The outside guard finally thought about the alarm and tripped a switch under the desk. The klaxon brought a half dozen men within seconds. Karnov was on his feet now, but the defiance that had made his face such a mask was gone. He’d done what he needed to do—establish himself quickly. He was not a man to mess with, but his fight was with the other prisoners, not their guards. The dislocated shoulder was collateral damage only.

“I am done,” he said to the guards, frothing to tear him apart. “I will resist no more, and I am sorry for your man here.”

The first guard finally opened the door, and despite Karnov’s words and passivity, the men wouldn’t be denied. Karnov was only grateful as they swarmed him and began a vicious pummeling that they were using only their fists and not their nightsticks. And then a guard kicked the crown of Karnov’s head with a steel-toed boot, and the beating faded away from his consciousness.

Time was meaningless after that, so Karnov had no idea how much had elapsed before he came to. His body ached all over, which told him the beating went on long after he’d been knocked out, but that was to be expected. He couldn’t imagine mercy being a job requirement for a guard at a supermax prison at the ass end of the world.

His cell was tiny, barely big enough for him to stretch fully across its freezing floor. The walls were unadorned cinder blocks, and the door was solid metal, with a slot at the bottom for food and another at eye level for observation.

He was locked down in solitary.

Perfect, he thought.

He was still fully shackled, and in the confusion the guards hadn’t realized that he still sported the transport manacles he’d had on at his arrival.

Perfect, he grinned.

Also in their anger and their desire to see the prisoner punished, the guards hadn’t performed the customary full body search, otherwise they would have taken away his prosthetic leg.

Perfect. He knew he was home free.

Juan Cabrillo had busted out of more than one prison in his life, but this was the first time he’d ever busted into one.

The whole purpose of the fight had been to get himself thrown into solitary as soon as he arrived. Marko and his goon buddy had made perfect targets, but if necessary Cabrillo would have taken on the guards just as easily. None of them here were upstanding citizens doing a needed but dismal job. They were handpicked thugs who were pretty much part of a private army commanded by Pytor Kenin, a fleet admiral and perhaps the second-most-corrupt man on the planet. Cabrillo’s whole plan was to bypass the prison indoctrination process entirely.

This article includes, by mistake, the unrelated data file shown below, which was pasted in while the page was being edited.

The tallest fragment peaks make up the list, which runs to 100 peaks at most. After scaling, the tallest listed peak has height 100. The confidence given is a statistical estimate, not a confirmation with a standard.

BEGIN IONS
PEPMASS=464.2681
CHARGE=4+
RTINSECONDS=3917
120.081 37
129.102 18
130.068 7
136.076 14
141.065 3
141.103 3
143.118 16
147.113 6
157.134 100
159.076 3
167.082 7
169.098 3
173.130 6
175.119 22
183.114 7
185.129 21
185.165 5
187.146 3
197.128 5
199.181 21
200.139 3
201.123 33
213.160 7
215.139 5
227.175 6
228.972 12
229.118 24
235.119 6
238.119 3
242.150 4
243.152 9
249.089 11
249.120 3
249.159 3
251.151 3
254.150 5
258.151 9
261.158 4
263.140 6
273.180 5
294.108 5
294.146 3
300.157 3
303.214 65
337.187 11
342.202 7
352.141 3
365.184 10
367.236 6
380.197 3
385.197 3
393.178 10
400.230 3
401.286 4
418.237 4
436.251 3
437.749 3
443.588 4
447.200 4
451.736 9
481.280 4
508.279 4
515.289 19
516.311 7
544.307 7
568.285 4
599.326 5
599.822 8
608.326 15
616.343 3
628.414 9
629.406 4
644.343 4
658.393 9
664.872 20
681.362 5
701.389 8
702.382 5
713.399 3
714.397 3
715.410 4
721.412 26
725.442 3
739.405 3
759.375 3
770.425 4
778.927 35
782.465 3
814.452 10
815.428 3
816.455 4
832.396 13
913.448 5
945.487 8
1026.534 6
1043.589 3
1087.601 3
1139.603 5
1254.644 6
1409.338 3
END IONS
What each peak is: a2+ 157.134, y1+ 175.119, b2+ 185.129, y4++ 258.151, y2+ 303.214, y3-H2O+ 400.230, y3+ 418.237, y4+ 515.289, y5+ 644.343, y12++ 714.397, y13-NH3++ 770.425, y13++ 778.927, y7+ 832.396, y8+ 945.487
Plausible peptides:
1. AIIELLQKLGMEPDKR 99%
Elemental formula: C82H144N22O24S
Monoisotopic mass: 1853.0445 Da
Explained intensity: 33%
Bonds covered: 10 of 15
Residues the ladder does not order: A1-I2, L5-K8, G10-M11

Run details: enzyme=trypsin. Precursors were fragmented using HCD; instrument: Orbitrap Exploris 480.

He touched the spot where he’d been hit with the shackles. The bleeding had mostly stopped. He looked down at his chest. The tattoos did look real, even though they had been applied in four-hour-long sessions over the past week aboard the Oregon. Kevin Nixon, a former Hollywood special effects artist who’d painted on the special ink, had warned him that it would begin to fade quickly. Hence Cabrillo’s desire to get himself tossed into solitary as soon as he arrived at the prison.

Juan rolled up his pant leg and checked the artificial limb that attached just below his knee. It was neither the most realistic of his collection of prosthetics nor even the most functional. This one was special built for this mission to allow him to smuggle in as much equipment as possible. The leg was almost a perfect cylinder, with only a slight indentation for an ankle. Had a guard slapped on the shackles, he would have been suspicious right away, but the driver who’d done the cuffing was on Cabrillo’s payroll for this mission. Throughout the entire incident, only he had manacled Cabrillo’s legs, as they had planned and choreographed over and over.

Juan fingered his bloody temple and wished they’d rehearsed that bit a little more.

Not knowing the prison’s routine, he decided it best to wait for a while before making his move. It would also allow him some time to recover from the beating. The first part of the operation, hijacking the truck carrying the real Ivan Karnov, had gone off without a hitch. The two drivers and their prisoner were trussed up in an abandoned house at a largely forgotten port town that was the closest to the prison.

When this op was over, a call would be placed to the village’s authorities, and Karnov would once again be headed to whatever fate awaited him here.

The second part, getting smuggled into the prison, had gone as well as to be expected. It was the third phase that gave Cabrillo pause. Max Hanley, Cabrillo’s closest friend, second-in-command of their 550-foot freighter Oregon, and all-around curmudgeon, would call it insane.